For decades, starting in the 1930s, low-income and minority communities were intentionally cut off from lending and investment through a system known as “redlining.”
Today, those same communities still suffer not only from reduced wealth and greater poverty, but from lower life expectancy and higher incidence of chronic diseases that are risk factors for poor outcomes from COVID-19. Racism and xenophobia, and the red-lining they spawned, left a legacy in the fabric of American communities that continues to impact equity and health today.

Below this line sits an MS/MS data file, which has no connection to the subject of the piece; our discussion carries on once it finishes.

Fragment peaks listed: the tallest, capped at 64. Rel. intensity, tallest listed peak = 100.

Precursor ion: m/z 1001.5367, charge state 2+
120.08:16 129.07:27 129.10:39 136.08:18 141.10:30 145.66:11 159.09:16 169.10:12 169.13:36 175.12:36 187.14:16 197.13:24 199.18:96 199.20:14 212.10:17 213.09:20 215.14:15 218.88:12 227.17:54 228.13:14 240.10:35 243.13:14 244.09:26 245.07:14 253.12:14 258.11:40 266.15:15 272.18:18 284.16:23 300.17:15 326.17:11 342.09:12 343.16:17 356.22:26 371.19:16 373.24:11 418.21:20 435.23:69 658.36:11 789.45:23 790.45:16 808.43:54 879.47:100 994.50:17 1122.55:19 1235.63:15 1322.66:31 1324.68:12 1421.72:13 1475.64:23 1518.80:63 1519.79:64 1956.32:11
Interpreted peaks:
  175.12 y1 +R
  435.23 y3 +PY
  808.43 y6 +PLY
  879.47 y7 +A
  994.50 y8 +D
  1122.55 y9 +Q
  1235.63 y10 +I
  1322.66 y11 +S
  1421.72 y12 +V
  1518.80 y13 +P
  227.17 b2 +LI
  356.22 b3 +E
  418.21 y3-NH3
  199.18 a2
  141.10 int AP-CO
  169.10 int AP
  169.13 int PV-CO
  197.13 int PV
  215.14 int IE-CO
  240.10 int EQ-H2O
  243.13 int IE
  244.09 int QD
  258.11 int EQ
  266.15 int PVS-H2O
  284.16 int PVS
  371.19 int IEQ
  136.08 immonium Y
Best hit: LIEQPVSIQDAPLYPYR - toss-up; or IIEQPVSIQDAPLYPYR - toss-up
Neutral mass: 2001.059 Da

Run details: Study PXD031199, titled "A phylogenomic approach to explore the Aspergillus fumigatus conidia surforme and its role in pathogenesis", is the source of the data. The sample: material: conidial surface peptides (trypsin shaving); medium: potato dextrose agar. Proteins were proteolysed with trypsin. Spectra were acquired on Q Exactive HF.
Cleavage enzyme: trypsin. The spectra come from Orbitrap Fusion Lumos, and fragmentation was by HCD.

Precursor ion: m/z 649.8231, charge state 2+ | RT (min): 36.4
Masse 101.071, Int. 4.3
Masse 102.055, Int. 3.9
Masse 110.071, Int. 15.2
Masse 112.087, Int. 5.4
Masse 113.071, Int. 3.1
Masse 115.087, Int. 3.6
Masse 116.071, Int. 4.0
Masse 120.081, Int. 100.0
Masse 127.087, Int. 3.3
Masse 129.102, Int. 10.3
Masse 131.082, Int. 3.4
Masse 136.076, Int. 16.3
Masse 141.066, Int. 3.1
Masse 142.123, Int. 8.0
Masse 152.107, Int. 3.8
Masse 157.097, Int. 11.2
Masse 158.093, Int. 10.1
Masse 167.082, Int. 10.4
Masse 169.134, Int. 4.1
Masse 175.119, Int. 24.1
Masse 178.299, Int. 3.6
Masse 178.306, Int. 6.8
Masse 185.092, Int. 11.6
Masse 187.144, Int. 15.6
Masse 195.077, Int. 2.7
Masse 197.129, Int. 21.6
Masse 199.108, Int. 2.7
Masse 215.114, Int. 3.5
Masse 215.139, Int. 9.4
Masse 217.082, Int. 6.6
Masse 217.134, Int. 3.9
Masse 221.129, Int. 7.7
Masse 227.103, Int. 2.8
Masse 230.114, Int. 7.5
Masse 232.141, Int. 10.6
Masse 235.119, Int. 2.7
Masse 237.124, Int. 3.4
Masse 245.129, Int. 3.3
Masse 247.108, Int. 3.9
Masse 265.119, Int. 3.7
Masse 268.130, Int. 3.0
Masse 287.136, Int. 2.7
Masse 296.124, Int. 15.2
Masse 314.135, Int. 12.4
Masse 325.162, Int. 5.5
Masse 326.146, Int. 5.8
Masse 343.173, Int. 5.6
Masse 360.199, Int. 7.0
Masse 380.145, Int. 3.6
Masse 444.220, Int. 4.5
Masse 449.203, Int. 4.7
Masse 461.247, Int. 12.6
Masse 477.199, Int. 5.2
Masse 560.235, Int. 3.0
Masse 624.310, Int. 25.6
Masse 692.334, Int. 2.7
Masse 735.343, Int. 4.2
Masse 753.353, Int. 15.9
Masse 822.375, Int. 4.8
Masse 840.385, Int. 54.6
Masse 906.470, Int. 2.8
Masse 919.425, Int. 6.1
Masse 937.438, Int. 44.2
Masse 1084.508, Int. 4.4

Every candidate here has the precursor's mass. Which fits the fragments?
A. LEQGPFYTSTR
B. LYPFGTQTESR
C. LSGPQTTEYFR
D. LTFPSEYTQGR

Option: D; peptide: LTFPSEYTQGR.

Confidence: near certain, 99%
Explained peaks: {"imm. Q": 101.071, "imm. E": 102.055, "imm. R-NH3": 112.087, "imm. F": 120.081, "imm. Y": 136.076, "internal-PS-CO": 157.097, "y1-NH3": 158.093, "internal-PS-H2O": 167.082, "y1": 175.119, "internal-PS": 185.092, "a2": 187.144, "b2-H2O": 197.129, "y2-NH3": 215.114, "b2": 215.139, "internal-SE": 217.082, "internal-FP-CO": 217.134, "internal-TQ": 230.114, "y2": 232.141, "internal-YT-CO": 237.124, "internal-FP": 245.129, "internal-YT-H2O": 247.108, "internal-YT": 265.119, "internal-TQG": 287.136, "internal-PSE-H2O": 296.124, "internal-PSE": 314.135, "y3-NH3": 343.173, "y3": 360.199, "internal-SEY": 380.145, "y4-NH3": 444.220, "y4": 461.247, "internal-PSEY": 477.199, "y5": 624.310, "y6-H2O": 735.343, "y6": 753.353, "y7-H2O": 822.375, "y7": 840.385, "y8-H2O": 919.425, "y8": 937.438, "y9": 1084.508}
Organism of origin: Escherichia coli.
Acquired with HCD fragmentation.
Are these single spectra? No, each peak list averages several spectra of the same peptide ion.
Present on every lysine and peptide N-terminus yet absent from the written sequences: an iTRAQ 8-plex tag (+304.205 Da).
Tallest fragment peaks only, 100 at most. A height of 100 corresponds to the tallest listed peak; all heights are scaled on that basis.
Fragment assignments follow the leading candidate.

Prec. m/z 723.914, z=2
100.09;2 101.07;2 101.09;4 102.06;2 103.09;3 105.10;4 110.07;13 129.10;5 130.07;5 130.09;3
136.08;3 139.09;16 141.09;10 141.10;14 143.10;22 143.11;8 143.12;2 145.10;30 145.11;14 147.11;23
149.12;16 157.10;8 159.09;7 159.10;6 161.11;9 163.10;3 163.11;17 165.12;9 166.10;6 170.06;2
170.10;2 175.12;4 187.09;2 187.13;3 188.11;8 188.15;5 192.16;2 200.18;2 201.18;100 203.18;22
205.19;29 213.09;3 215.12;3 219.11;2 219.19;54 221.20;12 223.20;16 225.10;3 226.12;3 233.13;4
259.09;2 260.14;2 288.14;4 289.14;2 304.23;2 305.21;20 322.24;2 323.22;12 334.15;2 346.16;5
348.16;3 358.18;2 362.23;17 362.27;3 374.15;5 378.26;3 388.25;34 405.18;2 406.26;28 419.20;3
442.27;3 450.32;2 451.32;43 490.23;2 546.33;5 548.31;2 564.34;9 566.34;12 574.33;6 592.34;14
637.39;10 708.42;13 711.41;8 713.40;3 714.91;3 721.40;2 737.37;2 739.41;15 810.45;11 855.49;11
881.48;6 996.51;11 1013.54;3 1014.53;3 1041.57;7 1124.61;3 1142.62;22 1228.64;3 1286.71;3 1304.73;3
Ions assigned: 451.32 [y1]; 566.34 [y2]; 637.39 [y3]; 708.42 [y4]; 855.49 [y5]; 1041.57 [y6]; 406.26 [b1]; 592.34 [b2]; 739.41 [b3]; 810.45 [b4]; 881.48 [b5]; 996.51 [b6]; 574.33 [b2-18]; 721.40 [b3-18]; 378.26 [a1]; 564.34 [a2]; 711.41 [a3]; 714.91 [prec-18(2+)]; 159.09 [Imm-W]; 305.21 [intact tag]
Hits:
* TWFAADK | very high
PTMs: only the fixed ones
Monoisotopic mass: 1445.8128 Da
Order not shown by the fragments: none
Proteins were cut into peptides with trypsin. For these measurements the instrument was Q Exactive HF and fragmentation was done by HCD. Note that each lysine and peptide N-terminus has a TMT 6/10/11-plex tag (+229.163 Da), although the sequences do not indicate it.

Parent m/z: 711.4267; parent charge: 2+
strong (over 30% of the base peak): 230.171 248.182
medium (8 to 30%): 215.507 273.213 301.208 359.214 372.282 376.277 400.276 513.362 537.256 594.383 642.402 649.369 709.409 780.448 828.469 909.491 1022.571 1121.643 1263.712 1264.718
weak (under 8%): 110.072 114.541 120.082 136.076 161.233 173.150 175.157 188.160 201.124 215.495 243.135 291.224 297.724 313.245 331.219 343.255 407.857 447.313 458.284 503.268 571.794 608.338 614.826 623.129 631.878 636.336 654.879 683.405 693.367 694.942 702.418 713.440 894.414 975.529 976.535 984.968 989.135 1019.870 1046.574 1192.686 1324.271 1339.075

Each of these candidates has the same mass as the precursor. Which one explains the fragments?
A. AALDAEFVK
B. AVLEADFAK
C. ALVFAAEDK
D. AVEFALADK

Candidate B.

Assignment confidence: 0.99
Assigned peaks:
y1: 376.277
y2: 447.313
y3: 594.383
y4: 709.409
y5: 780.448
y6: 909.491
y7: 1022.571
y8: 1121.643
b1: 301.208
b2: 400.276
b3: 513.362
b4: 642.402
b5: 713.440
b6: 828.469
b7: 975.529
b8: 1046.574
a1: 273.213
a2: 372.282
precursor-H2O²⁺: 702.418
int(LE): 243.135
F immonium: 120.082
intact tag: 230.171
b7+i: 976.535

In this webinar, national experts will help you understand the practice of redlining and illustrate the correlations between redlining and health disparities. You’ll also see a demonstration of the University of Richmond’s web application, “Mapping Inequality: Redlining in New Deal America” that can be used in your work as you make connections between systemic racism and health in communities within your own state.